Radek Sikorski is well familiar to readers of National Review. In the first part of his life, he was a journalist: writing for publications British and American, including NR. He was a distinguished war correspondent in Afghanistan. Then the Iron Curtain fell: and he went home to Poland to begin a political career. Today, he is a member of the European Parliament. (He also has academic affiliations.) In times past, he has been foreign minister and defense minister.
This is a man of unusually wide experience. And he is my guest (once more) on Q&A, here.
There is plenty to discuss, beginning with the recent Polish election. Beginning with the pandemic, actually: How has Poland fared in the ongoing disaster? (Pretty well, fortunately.) We go on to talk about Europe at large. And NATO. And the U.S. role in Europe.
Some Americans think that U.S. troops should be reduced in Germany and added in Poland. Is that wise?
We further talk about Vladimir Putin, who, “on the economy of Italy,” as Sikorski says, is playing an impressive global game. He has a base in Syria and will probably have more to say about the outcome of that war than the United States will. He has a foothold in Libya. And elsewhere. Putin is a master disrupter, and democratic leaders seem to have little appetite to check him.
As our conversation continues, Sikorski and I talk about some of his old friends, classmates, acquaintances. These include Boris Johnson, his contemporary at Oxford. And Viktor Orban, ditto. As you remember, Orban went to Oxford on a scholarship provided by George Soros. Orban was a great liberal-democratic hope in Hungary. History, like individual lives, can take funny turns.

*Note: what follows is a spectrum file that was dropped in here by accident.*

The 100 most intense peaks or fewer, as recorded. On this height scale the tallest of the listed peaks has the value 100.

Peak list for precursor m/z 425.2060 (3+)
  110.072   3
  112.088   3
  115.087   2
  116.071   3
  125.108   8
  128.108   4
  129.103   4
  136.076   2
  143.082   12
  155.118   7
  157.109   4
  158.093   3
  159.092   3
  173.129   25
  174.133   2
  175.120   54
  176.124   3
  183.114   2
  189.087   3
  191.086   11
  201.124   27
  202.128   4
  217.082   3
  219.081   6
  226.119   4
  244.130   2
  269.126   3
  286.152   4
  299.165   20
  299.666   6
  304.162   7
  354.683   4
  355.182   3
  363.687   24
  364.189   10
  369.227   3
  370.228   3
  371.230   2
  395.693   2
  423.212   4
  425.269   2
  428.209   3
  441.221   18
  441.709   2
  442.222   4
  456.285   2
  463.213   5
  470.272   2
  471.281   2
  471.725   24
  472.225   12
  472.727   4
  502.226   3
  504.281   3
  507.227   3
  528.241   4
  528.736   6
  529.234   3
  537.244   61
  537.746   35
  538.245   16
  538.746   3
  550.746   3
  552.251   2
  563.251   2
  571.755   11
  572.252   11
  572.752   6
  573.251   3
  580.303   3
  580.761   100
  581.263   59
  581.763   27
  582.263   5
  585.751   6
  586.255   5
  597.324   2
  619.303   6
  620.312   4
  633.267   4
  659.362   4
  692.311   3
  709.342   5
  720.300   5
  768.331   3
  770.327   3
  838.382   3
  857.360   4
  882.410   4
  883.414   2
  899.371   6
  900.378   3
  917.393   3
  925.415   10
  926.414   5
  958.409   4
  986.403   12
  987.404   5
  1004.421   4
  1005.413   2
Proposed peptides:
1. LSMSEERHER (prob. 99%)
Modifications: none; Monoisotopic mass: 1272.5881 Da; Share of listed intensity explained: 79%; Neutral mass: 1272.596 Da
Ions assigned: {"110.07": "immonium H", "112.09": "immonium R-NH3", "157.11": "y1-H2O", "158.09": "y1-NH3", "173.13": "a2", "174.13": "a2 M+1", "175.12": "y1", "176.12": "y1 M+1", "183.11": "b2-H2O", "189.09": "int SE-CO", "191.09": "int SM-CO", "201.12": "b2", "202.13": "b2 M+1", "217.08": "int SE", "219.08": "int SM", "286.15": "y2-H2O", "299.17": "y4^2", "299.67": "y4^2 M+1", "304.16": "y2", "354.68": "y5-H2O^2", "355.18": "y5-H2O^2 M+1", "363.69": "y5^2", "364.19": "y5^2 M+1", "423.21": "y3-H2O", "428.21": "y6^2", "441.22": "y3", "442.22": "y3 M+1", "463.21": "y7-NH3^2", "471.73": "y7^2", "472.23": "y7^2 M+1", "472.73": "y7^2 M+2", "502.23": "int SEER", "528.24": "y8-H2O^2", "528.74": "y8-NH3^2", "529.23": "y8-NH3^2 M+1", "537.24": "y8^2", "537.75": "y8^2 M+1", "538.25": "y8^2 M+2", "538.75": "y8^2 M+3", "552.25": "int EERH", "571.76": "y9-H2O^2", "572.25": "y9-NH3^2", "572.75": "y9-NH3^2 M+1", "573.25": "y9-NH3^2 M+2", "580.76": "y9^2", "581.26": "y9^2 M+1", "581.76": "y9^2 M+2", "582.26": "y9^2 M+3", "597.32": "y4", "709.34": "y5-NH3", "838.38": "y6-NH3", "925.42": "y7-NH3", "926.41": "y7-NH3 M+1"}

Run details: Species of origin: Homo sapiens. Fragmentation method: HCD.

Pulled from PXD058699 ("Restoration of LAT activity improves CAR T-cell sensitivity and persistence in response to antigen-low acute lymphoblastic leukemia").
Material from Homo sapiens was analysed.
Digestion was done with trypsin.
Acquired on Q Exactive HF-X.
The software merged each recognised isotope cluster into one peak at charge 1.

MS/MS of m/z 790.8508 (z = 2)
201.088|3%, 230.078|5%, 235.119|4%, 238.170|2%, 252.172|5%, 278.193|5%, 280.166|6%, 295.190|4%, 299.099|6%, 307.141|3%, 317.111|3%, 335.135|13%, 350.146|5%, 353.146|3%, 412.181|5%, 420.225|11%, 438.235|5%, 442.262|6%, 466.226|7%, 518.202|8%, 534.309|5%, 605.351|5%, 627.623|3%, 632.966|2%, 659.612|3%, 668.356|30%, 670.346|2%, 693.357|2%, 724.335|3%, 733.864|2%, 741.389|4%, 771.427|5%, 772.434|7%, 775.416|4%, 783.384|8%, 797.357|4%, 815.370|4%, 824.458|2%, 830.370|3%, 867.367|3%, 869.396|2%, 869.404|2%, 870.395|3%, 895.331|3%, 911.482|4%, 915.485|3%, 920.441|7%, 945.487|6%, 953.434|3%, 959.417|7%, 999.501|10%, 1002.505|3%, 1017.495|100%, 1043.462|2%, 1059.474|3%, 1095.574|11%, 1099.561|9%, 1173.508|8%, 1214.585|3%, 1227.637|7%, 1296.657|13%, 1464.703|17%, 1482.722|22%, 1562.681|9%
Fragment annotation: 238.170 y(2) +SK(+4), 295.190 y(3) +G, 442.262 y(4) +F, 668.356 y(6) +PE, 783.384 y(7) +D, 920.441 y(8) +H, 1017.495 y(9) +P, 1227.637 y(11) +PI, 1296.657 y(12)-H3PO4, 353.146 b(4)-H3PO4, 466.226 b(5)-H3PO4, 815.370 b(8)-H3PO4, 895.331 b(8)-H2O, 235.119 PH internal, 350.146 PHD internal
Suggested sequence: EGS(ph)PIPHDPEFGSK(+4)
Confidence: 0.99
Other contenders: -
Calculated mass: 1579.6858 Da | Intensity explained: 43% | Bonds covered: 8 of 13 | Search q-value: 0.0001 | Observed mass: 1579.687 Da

What about Afghanistan, where Sikorski went during the Soviet war there? Would a U.S. withdrawal at this juncture make sense?
Radek Sikorski and I cover a lot of ground in a relatively brief time (40 minutes). He was an excellent interviewer, in his years as a journalist, and he is an excellent interviewee. I can’t help thinking that the two go together. Anyone can learn from Radek, or be challenged by him — regardless of one’s political views. At the end of our conversation, I ask Radek a personal question or two. Even about a movie (Cold War, the Polish film from 2018).
One thing he stresses: that liberal-democratic values have to be explained, argued for, and promoted, in every generation, at all times. They don’t explain, argue for, or promote themselves. They will always have challengers, left and right. After the collapse of the Soviet Union, people tended to say or think, “Well, that’s it, then.” No — it is never it.